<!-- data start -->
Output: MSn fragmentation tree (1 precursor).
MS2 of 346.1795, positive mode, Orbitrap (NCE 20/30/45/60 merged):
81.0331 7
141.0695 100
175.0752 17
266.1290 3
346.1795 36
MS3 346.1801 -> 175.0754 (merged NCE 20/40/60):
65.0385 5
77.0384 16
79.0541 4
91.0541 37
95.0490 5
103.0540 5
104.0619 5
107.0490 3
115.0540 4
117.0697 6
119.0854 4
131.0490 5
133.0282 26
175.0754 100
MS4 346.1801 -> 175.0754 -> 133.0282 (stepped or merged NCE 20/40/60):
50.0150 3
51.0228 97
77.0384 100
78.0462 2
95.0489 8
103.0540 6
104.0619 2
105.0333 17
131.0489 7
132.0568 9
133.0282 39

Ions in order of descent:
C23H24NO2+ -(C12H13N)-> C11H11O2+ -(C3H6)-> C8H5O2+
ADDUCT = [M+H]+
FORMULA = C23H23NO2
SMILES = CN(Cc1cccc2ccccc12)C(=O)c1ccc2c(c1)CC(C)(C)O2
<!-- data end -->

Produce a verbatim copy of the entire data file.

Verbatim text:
Output: MSn fragmentation tree (1 precursor).
MS2 of 346.1795, positive mode, Orbitrap (NCE 20/30/45/60 merged):
81.0331 7
141.0695 100
175.0752 17
266.1290 3
346.1795 36
MS3 346.1801 -> 175.0754 (merged NCE 20/40/60):
65.0385 5
77.0384 16
79.0541 4
91.0541 37
95.0490 5
103.0540 5
104.0619 5
107.0490 3
115.0540 4
117.0697 6
119.0854 4
131.0490 5
133.0282 26
175.0754 100
MS4 346.1801 -> 175.0754 -> 133.0282 (stepped or merged NCE 20/40/60):
50.0150 3
51.0228 97
77.0384 100
78.0462 2
95.0489 8
103.0540 6
104.0619 2
105.0333 17
131.0489 7
132.0568 9
133.0282 39

Ions in order of descent:
C23H24NO2+ -(C12H13N)-> C11H11O2+ -(C3H6)-> C8H5O2+
ADDUCT = [M+H]+
FORMULA = C23H23NO2
SMILES = CN(Cc1cccc2ccccc12)C(=O)c1ccc2c(c1)CC(C)(C)O2